Dear Clients and Other Friends,
We have been closely following the developments between Ukraine and Russia. Having spent time reflecting, I’d like to share some thoughts.
There are many lenses through which we can view and understand the war – politically, militarily, economically. But above all else, this is a humanitarian crisis. On a personal note, I am heartened at the unification and solidarity not just of our international allies (this war has aligned us and Europe with a decisiveness we rarely see) but also of companies and individual citizens. Some of the actions are more symbolic than economically influential (Russia and Ukraine combined account for less than 1% of US imports and exports1), but this doesn’t decrease their importance in signaling to Putin our strident and collective outrage.
For this particular note I set aside the humanitarian and political aspects of the war to focus on potential economic and market consequences.
The economic tools we and our allies have employed to attempt to halt the war are unprecedented and multi-faceted. We are choking off Russia’s resources and taking measures to seize up their financial systems. Russia depends heavily on energy exports, which many countries are no longer buying. Sooner or later, the heavy sanctions will cripple their economy. Whenever this war ends, if Russia moves further towards economic and political isolation, their long-term growth will likewise suffer. By most accounts this war took Russian citizens by surprise, and their country more than others will likely face the largest short- and long-term detriment to its economy.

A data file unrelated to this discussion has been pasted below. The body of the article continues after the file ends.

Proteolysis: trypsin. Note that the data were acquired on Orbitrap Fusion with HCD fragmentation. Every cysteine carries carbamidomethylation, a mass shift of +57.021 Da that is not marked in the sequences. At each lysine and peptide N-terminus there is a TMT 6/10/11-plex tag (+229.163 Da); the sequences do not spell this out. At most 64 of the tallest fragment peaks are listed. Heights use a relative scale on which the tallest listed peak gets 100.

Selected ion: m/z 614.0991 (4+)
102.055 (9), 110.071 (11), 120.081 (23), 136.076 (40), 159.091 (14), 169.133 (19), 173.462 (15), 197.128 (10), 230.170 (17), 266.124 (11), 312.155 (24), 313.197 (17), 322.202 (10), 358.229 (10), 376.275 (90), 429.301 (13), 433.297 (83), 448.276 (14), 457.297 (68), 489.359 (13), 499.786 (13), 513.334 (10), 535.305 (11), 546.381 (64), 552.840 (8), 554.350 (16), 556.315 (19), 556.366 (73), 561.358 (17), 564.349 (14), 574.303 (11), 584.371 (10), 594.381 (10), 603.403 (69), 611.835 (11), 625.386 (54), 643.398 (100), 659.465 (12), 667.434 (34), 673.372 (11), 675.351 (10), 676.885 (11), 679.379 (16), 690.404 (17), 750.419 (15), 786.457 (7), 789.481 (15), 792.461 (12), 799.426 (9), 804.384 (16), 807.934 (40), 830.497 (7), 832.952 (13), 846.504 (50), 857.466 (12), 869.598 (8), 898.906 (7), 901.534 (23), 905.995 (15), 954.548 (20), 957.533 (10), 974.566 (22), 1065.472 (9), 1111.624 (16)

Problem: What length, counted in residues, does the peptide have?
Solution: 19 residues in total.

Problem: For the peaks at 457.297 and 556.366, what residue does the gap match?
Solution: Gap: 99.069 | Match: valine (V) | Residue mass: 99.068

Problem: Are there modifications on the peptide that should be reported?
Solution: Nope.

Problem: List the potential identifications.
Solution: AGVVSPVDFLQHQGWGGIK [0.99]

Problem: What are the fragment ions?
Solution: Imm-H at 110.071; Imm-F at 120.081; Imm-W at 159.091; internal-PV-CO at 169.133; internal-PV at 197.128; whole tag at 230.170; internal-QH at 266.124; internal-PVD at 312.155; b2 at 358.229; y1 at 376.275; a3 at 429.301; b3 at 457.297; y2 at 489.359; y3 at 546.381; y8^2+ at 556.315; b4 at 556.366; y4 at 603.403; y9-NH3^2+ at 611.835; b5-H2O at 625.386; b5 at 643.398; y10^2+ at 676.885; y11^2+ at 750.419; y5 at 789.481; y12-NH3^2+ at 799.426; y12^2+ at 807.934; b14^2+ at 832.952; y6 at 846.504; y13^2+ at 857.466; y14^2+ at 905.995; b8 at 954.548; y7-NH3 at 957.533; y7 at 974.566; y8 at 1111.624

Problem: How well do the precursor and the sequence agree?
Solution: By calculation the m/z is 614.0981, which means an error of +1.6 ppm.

USA and Europe
The US economy is much less dependent on Russian or Ukrainian trade than is Europe. We are the largest consumer of oil globally but also the largest producer; in total, only 7% of our oil imports come from Russia.2 Gas and other energy prices will go up, which will lead to higher inflation. On the positive side, due to COVID our household and company savings and balance sheets are strong, allowing us in the short run to absorb these increases (albeit unhappily). The Federal Reserve has stated its intention to raise interest rates next week (March 15/16) as a strong countermeasure against inflation, which had already been planned before the war began.
Europe is more dependent on Russia for oil and gas, commodities and agricultural products, which again pushes up prices across industries and leads to higher inflation. In the short run, Europe will use fiscal stimulus in an attempt to control inflation. Over a longer term I expect European companies to naturally decrease their reliance on Russian energy and goods, through increased domestic production, imports from other countries, or more efficient use of existing resources. Different sectors of the economy will experience different economic consequences – spending power is reduced in energy-consuming sectors but boosted in energy-producing ones.
Framing the Data
My main takeaway is this: For purposes of understanding the war’s potential effects, we must separate: (A) How the war may affect a country’s economy (i.e., global/country consequences) (B) From how it may affect earnings of public companies within this country (i.e., company-specific consequences) (C) From how it may affect index and stock prices within those countries (i.e., stock market consequences) I emphasize: these are not the same at all. There may be short-term correlation among A, B and C, but over time there is not.
Strong companies with competitive advantages can outperform in a slow economy. Poorly-run companies can die in a strong economy.
Companies headquartered in slow economies may enjoy high profitability because they derive their revenue from customers in faster-growing nations.